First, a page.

Confiscated weapons pile up in Iraq
By Jim Michaels - USA Today
Posted : Tuesday Jul 31, 2007 6:05:54 EDT

Coalition forces have uncovered more insurgent weapons caches in the first six months of this year than the entire previous year, Army Gen. David Petraeus, the top U.S. commander in Iraq, said Monday.

The record number of seizures is due largely to a new U.S. strategy that has moved U.S. forces off bases and into neighborhoods, generating more tips from civilians. Offensives have also disrupted insurgent sanctuaries, Petraeus said.

Uncovering weapons caches is one of several signs of recent military progress, Petraeus said. Petraeus and Ambassador Ryan Crocker will travel to Washington in September to give an assessment of the new strategy in Iraq, which is backed by an additional 30,000 U.S. troops.

“We feel as if we have momentum, tactical momentum,” Petraeus said in a telephone interview from Baghdad.

Petraeus cautioned that challenges remain and insurgent groups maintain the ability to carry out large attacks.

“I don’t want to paint a rosy picture,” he said.

Uncovering the caches, which can include everything from rockets and surface-to-air missiles to assault weapons and components for roadside bombs, gets weapons out of the hands of insurgents.

It’s also a sign of how prevalent weapons and ammunition are in Iraq. The numbers of arms caches uncovered so far this year is 3,698, up from 2,726 in all of last year, according to the military command in Iraq.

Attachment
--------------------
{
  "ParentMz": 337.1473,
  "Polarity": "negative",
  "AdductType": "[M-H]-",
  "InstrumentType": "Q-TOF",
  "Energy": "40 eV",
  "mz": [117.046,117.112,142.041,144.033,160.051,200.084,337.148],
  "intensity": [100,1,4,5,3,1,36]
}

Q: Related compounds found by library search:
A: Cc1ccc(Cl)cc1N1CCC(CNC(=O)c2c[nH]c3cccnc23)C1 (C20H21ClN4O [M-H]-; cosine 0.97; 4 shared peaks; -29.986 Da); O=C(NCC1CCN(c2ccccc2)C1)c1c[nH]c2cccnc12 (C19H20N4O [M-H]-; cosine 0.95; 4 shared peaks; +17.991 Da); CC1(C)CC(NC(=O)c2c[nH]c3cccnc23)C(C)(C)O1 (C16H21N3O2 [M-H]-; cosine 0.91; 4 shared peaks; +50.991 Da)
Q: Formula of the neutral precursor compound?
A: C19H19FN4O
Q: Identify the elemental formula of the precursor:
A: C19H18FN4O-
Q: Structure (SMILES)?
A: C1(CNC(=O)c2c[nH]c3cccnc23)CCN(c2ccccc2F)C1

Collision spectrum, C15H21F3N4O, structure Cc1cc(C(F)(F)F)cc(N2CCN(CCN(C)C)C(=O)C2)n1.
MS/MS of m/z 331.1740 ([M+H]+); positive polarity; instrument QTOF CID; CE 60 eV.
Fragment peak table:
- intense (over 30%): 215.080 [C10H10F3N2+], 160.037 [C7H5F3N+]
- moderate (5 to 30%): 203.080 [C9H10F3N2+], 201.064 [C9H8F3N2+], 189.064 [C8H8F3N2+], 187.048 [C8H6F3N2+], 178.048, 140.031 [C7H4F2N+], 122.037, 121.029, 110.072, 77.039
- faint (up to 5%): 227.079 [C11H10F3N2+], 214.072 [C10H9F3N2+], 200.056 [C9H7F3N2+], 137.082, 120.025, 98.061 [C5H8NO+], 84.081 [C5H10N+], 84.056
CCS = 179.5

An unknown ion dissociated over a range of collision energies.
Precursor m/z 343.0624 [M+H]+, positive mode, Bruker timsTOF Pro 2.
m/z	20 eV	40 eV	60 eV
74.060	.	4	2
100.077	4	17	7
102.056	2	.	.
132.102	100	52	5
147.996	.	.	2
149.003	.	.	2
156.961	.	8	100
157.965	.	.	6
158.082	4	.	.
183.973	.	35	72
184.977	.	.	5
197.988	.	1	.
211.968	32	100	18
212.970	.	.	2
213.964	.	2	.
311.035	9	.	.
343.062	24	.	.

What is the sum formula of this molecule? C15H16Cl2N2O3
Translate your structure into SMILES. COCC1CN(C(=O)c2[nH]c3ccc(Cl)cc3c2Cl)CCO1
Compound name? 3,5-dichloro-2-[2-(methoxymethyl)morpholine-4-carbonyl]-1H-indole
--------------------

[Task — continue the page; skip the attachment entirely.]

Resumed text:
“It’s staggering,” Petraeus said.

Despite tactical success on the battlefield, Iraq’s national government has made almost no progress in passing legislation that would help win Sunni support for Iraq’s Shiite-dominated government.

The legislation is included in the 18 military and political benchmarks Congress will be using to measure progress in Iraq. On Monday, Iraq’s parliament adjourned for a month despite the lack of progress.

Petraeus will likely highlight progress on reconciliation at the local level when he comes to Washington. A growing movement of mainly Sunni groups is fed up with violence and a strict interpretation of Islam, and have turned on al-Qaida, he said.

The U.S. military is not arming the groups but is providing support in other ways, including paying salaries for some, Petraeus said. The goal is for the groups to eventually become part of Iraq’s security forces.

“I think there is a mind-set shift among Sunni Arabs,” Petraeus said.

More recently, locals have begun turning on Shiite extremists in parts of heavily Shiite southern Iraq, Petraeus said.

Petraeus could include recommendations on troop levels as part of his assessment.

If no action is taken, the additional forces would remain until next spring.

“We all know the surge is going to end,” Petraeus said.

The question is whether reductions will be made before then.

Petraeus said he is still studying troop levels, but any drawdown will need to be designed so as not to lose momentum, Petraeus said.

“It is about ... not surrendering the gains we have made,” he said.

The report in September will likely be an interim assessment and not a final report on whether the new strategy has failed or succeeded. The last of the additional forces arrived in Iraq in June.

“That’s not a whole lot of time to implement and assess,” said Col. Timothy Reese, director of the Army’s Combat Studies Institute at Fort Leavenworth, Kan. “It won’t be obviously a failure, and it won’t be obviously a success.”